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Thread: Type casting a void function pointer in C

  1. #1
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    Type casting a void function pointer in C

    I'm writing a program that has:

    A function that returns char*
    A function that returns int
    An array of two void function pointers

    I made the function pointer void because I want to be able to assign the char* and int functions to it by typecasting the void pointer to int and char* respectively. Here's the code:

    Code:
    #include <stdio.h>
    #include <malloc.h>
    
    typedef union {
        int intData;
        char *charData;
    } dataUnion;
    
    void (*funcArray[2])(dataUnion param);
    
    int func1(dataUnion param) {
        return param.intData;
    }
    
    char *func2(dataUnion param) {
        return param.charData;
    }
    
    int main(void)
    {
        int a;
        char *b;
        
        dataUnion c;
    
        c.intData = 0;
        c.charData = "foobar";
    
        funcArray[0] = malloc(sizeof(int));
        funcArray[0] = (int (*)(dataUnion)) funcArray[0];
        funcArray[0] = &func1;
    
        funcArray[1] = malloc(sizeof(char*));
        funcArray[1] = (char* (*)(dataUnion)) funcArray[1];
        funcArray[1] = &func2;
    
        a = (*funcArray[0])(c);
        b = (*funcArray[1])(c);
    
        printf("%d\n", a);
        printf("%s\n", c);
    
        return 0;
    }
    I have these errors:
    Code:
    executors.c: In function ‘main’:
    executors.c:30:15: warning: assignment from incompatible pointer type [enabled by default]
    executors.c:33:15: warning: assignment from incompatible pointer type [enabled by default]
    executors.c:35:4: error: void value not ignored as it ought to be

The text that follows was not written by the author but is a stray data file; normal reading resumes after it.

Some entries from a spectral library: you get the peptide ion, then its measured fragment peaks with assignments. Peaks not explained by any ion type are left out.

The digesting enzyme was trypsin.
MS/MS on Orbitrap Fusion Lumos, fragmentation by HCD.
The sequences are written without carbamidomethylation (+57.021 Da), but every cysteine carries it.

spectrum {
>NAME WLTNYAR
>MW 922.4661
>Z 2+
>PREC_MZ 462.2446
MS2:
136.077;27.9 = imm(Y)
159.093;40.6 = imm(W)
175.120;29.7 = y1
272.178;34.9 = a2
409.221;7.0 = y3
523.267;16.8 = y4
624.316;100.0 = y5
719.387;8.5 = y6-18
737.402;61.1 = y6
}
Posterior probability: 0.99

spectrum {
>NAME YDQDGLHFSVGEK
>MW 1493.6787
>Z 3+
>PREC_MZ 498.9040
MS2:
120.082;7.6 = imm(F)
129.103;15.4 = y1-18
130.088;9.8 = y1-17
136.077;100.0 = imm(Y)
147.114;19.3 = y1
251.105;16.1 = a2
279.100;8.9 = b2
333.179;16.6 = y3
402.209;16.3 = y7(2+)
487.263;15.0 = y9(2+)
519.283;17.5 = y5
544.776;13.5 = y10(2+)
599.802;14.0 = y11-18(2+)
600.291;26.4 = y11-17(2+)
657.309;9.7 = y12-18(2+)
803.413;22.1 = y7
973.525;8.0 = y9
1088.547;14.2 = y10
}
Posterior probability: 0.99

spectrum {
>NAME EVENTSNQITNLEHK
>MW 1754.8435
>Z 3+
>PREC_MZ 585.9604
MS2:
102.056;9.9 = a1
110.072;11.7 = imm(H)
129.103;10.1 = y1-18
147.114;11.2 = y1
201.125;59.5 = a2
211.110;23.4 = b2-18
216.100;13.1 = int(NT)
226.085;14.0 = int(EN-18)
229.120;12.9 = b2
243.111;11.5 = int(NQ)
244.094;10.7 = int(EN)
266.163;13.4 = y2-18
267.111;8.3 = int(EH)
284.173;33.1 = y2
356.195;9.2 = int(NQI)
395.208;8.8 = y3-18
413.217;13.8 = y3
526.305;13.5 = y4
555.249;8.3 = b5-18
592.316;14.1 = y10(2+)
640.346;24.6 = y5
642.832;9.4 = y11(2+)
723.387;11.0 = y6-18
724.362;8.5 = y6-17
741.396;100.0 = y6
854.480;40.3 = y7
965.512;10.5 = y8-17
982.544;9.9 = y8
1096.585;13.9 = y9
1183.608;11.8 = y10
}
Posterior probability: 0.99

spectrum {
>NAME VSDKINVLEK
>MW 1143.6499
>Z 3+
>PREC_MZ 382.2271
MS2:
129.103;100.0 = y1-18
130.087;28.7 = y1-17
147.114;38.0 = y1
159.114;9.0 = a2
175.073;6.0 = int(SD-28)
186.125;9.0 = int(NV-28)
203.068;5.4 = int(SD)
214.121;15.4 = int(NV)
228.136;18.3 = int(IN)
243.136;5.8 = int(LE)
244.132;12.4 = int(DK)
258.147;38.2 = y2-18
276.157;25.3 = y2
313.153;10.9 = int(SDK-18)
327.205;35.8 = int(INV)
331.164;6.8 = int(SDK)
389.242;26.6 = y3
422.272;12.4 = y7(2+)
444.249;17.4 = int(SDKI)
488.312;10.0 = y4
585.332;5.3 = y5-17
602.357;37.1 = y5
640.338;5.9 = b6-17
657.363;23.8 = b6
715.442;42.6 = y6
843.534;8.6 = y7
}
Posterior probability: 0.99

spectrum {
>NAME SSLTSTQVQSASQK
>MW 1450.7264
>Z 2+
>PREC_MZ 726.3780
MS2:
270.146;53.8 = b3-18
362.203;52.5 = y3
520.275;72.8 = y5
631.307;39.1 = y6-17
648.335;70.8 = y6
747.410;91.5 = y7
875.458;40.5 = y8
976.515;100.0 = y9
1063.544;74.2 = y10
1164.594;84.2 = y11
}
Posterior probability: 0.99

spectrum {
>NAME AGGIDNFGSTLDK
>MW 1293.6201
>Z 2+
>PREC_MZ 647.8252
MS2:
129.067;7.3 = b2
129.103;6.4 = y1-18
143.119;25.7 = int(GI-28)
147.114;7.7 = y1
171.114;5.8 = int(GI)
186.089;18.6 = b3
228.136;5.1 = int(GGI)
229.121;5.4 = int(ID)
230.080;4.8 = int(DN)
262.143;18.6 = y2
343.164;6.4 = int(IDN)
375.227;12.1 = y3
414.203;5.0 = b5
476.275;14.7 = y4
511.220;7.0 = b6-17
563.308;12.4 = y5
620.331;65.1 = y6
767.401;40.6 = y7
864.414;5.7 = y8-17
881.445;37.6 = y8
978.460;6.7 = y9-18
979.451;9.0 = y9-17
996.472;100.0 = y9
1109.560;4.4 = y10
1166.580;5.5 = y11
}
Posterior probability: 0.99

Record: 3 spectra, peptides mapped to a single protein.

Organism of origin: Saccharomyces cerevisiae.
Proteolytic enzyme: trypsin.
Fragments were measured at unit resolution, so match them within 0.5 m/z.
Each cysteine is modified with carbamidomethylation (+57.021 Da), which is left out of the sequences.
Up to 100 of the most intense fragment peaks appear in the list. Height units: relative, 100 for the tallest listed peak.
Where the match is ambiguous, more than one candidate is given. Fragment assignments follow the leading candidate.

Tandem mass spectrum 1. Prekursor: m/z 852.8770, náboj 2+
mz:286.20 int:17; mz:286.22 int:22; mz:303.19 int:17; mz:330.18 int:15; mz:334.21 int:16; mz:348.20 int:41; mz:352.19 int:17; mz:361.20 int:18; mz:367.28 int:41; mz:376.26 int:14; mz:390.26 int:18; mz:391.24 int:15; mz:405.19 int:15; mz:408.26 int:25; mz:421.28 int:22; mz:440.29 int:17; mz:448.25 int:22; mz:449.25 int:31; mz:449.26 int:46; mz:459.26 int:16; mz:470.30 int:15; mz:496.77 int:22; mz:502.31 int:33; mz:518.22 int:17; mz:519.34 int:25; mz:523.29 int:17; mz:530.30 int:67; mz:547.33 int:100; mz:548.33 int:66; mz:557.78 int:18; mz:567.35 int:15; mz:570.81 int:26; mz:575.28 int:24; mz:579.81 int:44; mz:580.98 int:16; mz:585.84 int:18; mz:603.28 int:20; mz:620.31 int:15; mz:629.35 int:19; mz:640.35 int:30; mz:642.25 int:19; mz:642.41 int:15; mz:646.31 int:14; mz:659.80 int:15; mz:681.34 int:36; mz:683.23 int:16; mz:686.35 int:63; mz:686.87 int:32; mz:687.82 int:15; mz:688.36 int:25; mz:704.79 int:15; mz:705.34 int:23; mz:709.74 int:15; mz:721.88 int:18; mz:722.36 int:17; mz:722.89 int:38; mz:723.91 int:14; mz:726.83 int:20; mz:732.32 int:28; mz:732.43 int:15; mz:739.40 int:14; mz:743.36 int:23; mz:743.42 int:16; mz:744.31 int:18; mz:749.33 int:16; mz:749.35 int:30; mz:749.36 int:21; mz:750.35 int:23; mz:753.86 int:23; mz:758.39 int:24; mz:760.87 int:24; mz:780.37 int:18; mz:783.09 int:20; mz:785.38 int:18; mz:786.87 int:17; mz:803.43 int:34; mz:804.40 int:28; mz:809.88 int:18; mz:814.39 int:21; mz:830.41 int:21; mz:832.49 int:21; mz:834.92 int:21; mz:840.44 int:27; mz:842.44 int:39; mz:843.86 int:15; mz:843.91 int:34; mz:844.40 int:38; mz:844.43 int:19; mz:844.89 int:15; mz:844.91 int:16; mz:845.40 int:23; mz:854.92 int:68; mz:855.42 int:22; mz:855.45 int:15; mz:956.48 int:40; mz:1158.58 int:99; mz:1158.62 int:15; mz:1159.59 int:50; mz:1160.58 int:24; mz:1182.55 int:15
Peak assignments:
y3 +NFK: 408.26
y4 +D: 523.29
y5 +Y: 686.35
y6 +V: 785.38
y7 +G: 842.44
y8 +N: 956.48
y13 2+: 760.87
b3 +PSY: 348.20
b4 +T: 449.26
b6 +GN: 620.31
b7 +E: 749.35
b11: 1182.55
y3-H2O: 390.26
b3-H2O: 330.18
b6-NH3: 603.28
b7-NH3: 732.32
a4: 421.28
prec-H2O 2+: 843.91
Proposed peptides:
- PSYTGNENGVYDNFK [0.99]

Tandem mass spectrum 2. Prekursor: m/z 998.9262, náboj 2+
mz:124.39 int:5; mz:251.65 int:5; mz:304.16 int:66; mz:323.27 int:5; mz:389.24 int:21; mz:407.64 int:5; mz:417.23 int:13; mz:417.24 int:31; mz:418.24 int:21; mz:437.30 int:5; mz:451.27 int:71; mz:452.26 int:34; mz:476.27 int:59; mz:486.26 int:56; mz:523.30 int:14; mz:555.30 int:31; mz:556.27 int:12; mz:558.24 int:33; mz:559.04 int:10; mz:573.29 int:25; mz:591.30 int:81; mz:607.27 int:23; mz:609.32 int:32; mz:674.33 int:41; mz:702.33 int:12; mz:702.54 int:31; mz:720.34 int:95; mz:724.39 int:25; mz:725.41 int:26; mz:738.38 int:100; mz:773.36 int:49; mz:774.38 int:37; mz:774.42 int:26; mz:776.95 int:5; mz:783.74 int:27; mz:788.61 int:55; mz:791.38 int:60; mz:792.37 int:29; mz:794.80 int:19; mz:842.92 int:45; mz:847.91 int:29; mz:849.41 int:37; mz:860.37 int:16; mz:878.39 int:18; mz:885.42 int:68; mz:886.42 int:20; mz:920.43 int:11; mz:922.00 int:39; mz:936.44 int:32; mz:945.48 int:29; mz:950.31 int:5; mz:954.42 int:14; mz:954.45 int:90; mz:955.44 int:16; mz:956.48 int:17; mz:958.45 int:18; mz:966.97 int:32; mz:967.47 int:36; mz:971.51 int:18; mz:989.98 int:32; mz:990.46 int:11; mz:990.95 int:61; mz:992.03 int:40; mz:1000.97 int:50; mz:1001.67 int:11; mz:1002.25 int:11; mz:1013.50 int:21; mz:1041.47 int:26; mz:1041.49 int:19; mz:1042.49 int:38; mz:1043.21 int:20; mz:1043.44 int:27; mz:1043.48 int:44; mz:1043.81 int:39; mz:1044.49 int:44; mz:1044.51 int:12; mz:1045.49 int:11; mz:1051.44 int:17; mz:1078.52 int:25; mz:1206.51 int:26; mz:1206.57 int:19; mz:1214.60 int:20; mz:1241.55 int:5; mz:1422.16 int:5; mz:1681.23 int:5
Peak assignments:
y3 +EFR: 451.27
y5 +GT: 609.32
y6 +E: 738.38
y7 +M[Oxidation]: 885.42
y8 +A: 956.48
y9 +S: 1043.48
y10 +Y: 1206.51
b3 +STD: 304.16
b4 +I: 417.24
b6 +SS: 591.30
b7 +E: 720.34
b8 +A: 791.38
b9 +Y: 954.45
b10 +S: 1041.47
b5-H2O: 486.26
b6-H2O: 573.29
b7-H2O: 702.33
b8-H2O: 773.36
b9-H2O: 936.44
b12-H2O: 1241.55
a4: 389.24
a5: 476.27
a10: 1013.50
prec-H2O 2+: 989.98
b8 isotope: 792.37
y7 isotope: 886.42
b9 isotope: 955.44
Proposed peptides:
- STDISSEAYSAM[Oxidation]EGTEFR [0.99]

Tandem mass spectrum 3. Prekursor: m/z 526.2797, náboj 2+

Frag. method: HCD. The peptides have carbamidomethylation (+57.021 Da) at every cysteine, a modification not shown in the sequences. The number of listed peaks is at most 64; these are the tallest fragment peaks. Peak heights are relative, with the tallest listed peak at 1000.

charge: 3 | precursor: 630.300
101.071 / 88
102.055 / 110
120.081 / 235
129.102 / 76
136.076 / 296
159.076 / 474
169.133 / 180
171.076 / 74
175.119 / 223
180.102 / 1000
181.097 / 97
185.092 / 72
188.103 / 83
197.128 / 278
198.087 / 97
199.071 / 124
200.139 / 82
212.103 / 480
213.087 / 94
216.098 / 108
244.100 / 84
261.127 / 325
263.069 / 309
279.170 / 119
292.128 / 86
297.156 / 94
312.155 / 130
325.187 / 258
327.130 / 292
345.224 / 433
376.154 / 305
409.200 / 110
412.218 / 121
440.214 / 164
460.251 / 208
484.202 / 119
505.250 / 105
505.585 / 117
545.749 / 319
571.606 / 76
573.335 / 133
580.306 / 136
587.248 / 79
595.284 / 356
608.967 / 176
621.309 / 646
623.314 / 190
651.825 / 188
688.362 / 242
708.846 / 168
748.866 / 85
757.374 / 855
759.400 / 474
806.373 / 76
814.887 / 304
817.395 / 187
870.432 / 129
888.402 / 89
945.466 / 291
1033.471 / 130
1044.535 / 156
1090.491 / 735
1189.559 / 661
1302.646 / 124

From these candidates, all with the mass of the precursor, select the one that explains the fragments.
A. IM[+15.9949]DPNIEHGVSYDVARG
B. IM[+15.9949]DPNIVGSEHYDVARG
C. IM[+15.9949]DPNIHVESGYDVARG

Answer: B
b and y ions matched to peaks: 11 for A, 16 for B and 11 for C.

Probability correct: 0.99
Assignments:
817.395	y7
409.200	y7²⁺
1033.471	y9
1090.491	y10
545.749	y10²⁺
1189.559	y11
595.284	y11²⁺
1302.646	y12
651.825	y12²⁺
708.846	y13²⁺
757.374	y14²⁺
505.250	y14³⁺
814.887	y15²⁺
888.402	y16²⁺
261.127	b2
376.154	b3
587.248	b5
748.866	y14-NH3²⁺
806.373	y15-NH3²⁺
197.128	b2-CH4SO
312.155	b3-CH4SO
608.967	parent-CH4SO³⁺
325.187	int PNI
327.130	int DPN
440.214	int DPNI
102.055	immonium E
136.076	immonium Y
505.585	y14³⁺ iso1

executors.c:36:5: error: void value not ignored as it ought to be
    make: *** [executors] Error 1
    I'm still learning the ropes of C, so excuse me if I've done something foolish in the code, or if I'm missing something obvious.

    Thanks!

  2. #2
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    Re: Type casting a void function pointer in C

    Quote Originally Posted by Datweakfreak View Post
    I made the function pointer void because I want to be able to assign the char* and int functions to it by typecasting the void pointer to int and char* respectively.
    You can do that all right, but you do need to cast at every step. Both when storing and accessing the pointers. This is not exactly the kind of thing that I would do to "learn the ropes of C", but whatever. Here goes:

    Code:
    #include <stdio.h>
    #include <malloc.h>
    
    typedef union {
        int intData;
        char *charData;
    } dataUnion;
    
    void (*funcArray[2])(dataUnion param);
    
    int func1(dataUnion param) {
        return param.intData;
    }
    
    char *func2(dataUnion param) {
        return param.charData;
    }
    
    int main(void)
    {
        int a;
        char *b;
        
        dataUnion c;
    
        c.intData = 0;
        c.charData = "foobar";
    
        funcArray[0] = (void (*)(dataUnion))func1;
        funcArray[1] = (void (*)(dataUnion))func2;
    
        a = ((int (*)(dataUnion))(funcArray[0]))(c);
        b = ((char *(*)(dataUnion))(funcArray[1]))(c);
    
        printf("%d\n", a);
        printf("%s\n", b);
    
        return 0;
    }
    P.S.: If you expected the first printf() to print 0, it doesn't...
    Last edited by Bachstelze; August 15th, 2012 at 04:12 AM.
    「明後日の夕方には帰ってるからね。」


  3. #3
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    Re: Type casting a void function pointer in C

    That works, thanks!

    But the output shows:

    4195972
    foobar

    instead of:

    0
    foobar

    I tried assigning a directly to c.intData, but that still returns the same thing.